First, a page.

Why Kenya’s co-operation with the ICC is no longer tenable


During the International Criminal Tribunal for Rwanda (ICTR) hearings in Arusha between 1995 and 2003, Eboue Osuji was a senior trial attorney. Fatou Bensouda was his immediate deputy as a trial attorney. The working chemistry between the two was very tight. Particularly, the duo perfected the art of lowering the threshold of evidence admissibility. In the beginning of the trials, the threshold was ‘beyond reasonable doubt’.

When the Osuji-Bensouda dream team was done with the case, the threshold had moved to balance of probabilities to shockingly admission of hearsay as evidence! Where evidence did not touch directly on the guilt of the accused person, the duo had convinced the judges that hearsay and unauthenticated documents were legitimate and admissible. The Osuji-Bensouda duo was simply on top of the game. By 2009, Osuji had been moved to the chamber of ICTR where he was coordinator of chamber affairs, a further opportunity for the duo to perfect the low evidence threshold philosophy.

Fast forward to 2015. The duo is now re-united at The Hague. The game is the same. The only difference is which side of the court room they sit. Eboue Osuji is the presiding judge in the case against William Ruto and Joshua Arap Sang. Fatou Bensouda is the chief prosecutor. They have outdone their sterling Arusha record. Whereas in Arusha there were limitations on hearsay evidence admissibility where it touched on the guilt or otherwise of the accused person, in the Ruto-Sang case the duo has thrown this limitation out of the window.

Hiding behind the controversial rule 68 that was passed at the Assembly of State Parties at The Hague in late 2013, the Osuji-Bensouda duo is hell-bent to extract a conviction based on statements that can neither be authenticated nor subjected to cross-examination scrutiny. This is nothing but judicial gangstarism. The Mafia lords must be green with envy. The main question is; if Osuji and Bensouda could outdo the chamber in Arusha 20 years ago when both were in the prosecution, what did we expect today when the duo is split evenly between the prosecution and the chamber?

I was there at The Hague as an observer at the 2013 Assembly of States Parties when the controversial rule 68 was passed. The main campaign for this rule was led by a battery of the Kenyan civil society led by George Kegoro and Gladwel Otieno. The Kenyan team was simply overpowered by the civil society which campaigned for rule 68 under the coalition they had extensively cobbled up under the banner ‘Global Coalition for the ICC’. Kenya protested this vociferously. As a concession, Assembly of States Parties gave the undertaking that this rule would not be applied retroactively hence would not be used in the Kenyan cases. Even this exemption is not enough to deter the Osuji-Bensouda duo from achieving their long held ambitions of completely lowering the threshold of evidence.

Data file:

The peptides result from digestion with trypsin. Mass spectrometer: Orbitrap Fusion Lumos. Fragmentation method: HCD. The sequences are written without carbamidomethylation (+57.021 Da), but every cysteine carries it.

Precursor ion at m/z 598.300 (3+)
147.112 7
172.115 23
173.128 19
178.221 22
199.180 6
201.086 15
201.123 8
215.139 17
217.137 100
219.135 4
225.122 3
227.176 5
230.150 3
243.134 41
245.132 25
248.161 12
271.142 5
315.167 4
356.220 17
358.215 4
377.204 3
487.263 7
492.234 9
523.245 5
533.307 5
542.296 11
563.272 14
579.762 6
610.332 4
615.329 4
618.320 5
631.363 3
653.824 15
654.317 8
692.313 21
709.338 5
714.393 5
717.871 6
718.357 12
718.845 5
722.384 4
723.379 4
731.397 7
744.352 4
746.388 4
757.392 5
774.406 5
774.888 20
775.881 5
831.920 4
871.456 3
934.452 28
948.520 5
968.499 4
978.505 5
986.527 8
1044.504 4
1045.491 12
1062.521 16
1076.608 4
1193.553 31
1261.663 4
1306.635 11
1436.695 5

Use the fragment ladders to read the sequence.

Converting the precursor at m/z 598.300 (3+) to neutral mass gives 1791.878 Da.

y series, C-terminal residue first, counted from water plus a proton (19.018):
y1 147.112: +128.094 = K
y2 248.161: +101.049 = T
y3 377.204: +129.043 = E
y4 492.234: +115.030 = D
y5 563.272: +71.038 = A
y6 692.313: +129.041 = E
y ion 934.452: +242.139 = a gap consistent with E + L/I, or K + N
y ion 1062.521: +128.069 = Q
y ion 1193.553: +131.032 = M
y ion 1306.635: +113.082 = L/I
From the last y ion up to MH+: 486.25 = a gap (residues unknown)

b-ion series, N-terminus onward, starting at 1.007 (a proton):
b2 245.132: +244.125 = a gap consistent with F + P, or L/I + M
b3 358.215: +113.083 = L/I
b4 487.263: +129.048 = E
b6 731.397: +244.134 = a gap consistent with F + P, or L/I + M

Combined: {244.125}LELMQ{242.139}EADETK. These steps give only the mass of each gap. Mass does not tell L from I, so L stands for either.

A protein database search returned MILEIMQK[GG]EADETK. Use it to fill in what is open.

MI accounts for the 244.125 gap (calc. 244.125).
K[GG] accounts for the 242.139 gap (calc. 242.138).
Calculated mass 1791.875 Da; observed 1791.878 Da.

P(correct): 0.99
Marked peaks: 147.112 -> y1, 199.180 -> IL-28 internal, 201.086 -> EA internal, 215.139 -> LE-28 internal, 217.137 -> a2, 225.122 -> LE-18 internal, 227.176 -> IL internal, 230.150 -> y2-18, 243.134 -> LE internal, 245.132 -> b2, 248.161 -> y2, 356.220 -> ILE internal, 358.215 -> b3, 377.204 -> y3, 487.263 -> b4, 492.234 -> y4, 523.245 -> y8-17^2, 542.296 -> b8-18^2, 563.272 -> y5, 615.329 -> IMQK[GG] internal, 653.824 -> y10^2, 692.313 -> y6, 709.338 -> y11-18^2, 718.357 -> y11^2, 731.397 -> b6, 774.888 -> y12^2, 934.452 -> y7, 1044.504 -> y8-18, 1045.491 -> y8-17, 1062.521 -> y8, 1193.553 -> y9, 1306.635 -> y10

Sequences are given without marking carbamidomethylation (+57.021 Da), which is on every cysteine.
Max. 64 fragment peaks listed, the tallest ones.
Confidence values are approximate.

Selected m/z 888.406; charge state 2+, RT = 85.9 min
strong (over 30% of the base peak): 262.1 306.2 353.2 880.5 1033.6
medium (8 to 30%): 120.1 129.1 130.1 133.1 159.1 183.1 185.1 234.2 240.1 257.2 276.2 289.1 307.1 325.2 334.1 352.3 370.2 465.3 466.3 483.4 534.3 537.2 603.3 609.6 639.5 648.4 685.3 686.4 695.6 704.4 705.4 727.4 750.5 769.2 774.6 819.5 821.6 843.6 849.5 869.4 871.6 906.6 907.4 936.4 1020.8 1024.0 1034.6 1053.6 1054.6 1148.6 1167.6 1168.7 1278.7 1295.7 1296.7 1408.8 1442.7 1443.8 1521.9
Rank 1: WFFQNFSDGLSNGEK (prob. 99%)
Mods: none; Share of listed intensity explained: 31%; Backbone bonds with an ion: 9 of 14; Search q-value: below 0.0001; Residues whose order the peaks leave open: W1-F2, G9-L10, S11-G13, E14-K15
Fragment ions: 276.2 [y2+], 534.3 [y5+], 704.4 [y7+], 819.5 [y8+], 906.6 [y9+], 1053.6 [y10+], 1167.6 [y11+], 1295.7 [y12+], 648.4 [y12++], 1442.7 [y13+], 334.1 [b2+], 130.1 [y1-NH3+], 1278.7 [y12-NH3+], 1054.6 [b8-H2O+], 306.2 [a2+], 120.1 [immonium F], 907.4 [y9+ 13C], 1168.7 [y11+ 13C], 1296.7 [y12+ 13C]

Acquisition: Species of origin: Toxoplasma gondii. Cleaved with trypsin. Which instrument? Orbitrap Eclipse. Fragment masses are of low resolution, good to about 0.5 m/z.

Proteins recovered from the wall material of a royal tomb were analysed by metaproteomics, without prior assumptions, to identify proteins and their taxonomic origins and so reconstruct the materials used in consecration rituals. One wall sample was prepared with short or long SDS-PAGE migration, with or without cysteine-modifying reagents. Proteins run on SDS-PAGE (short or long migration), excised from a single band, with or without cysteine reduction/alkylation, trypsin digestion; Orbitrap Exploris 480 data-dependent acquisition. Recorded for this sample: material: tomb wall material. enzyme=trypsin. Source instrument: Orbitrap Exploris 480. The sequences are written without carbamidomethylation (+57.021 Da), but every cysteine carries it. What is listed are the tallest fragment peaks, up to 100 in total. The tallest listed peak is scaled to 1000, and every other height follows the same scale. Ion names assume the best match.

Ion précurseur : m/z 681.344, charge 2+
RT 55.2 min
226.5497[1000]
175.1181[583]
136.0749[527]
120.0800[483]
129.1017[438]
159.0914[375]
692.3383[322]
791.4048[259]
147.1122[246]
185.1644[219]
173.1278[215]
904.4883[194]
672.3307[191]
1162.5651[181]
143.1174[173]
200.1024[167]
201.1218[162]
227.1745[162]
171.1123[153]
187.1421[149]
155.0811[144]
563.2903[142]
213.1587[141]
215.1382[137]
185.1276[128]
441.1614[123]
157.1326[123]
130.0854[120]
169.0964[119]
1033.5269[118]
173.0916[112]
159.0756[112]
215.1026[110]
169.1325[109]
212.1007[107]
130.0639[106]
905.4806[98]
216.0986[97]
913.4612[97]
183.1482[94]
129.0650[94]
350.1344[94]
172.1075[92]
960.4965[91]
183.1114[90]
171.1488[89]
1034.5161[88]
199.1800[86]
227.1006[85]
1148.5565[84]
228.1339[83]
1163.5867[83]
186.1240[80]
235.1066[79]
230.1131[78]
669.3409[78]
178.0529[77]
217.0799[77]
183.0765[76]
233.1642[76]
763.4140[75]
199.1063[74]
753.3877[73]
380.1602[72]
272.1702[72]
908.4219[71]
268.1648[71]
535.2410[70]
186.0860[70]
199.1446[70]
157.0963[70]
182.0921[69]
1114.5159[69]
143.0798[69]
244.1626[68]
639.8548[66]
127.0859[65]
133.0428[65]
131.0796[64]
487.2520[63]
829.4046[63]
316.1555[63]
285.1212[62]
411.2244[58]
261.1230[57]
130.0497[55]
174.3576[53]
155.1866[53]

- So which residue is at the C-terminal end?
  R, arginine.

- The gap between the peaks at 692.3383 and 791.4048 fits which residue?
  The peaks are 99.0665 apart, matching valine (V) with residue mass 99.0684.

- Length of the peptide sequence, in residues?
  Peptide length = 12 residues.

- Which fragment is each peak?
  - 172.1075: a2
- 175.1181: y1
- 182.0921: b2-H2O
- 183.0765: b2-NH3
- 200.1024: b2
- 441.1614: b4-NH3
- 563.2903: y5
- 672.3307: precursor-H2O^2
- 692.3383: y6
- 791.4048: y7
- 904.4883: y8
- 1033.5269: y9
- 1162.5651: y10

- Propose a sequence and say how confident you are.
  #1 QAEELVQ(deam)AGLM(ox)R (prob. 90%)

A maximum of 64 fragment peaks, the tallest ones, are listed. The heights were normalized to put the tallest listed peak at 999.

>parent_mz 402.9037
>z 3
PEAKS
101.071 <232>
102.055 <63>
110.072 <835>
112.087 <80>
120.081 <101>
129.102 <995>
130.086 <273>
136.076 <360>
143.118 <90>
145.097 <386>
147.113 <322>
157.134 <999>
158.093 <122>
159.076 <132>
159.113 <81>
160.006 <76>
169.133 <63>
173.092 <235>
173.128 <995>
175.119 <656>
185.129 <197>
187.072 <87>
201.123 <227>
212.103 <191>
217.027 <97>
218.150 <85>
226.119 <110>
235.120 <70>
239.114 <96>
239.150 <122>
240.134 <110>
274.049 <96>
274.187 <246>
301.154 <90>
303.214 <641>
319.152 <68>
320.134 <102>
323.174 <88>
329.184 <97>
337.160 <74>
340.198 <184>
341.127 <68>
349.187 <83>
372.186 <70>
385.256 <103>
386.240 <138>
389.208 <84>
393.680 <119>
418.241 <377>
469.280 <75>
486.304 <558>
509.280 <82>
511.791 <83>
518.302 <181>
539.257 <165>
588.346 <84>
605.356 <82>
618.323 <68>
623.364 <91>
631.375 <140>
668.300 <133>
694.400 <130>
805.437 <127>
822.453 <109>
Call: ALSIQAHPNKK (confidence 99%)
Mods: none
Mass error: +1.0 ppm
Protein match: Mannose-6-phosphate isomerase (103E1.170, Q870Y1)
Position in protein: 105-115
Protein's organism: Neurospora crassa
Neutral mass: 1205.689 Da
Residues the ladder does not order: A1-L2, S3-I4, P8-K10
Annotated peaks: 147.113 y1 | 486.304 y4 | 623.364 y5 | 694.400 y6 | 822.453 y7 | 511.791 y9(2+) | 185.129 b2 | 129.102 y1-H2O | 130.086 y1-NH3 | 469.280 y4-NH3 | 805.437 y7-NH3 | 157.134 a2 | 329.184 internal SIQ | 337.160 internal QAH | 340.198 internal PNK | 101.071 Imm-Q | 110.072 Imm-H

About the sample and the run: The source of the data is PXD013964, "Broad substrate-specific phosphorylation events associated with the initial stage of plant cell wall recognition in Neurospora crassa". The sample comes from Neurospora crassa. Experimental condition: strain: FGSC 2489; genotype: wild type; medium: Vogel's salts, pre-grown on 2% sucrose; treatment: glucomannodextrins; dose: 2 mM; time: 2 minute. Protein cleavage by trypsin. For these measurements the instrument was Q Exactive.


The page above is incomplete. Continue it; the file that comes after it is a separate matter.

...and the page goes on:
So what options are there for Kenya in the wake of this judicial atrocity? For starters, it is imperative to look at the timing of this ruling. Coming hot in the heels of President Obama’s visit, it is clear that the key European underwriters of the ICC project, principally Britain, France and Germany are determined to claw back on the benefits that accrued to Kenya from that visit. The ICC has been and will remain the tool of choice for the European powers to exert leverage in Kenya and Africa. The immediate target is to influence not only the 2017 elections but more importantly 2022 where William Ruto is the head-and-shoulder above the rest, a clear favourite and front runner to be the President of the Republic of Kenya.

The only option is for Kenya to scream deuces to this imperial evil design. It would be desirable if Kenya walks out of the ICC with every other African signatory to the Rome Statute. However, walking out with everyone is a ‘nice-to-have’. It’s not a ‘must-have’. Kenya should walk out of the ICC with any African country that wishes to liberate itself to this 21st Century colonialism. After all which AU summit authorized our founders to go to the forest as Mau Mau? Let’s walk out with the coalition of the willing.

(The writer is Member of Parliament for Gatundu South. Moseskuria13@gmail.com)

4 Replies to “Why Kenya’s co-operation with the ICC is no longer tenable”

  1. It only happens in the third world. Persons with questionable character, court cases of having issued hatred speeches in broad day light can come as advisors on matters of ICC. It is really a sad day in this country.

  2. I disagree. Hearsay evidence and admission of unauthenticated documents is often the only way to achieve justice. The finder of fact determines the validity and weight of such evidence. I’m neither for or against the ICC case against the honorable VP, but believe the rule of law should control.

  3. How unfait is threatening and killing of witnesses? How fair is not giving any justice to the actual victims? It seems we onky have two victims of the PEV: the man on trial. Is that fair for people who lost their loved ones?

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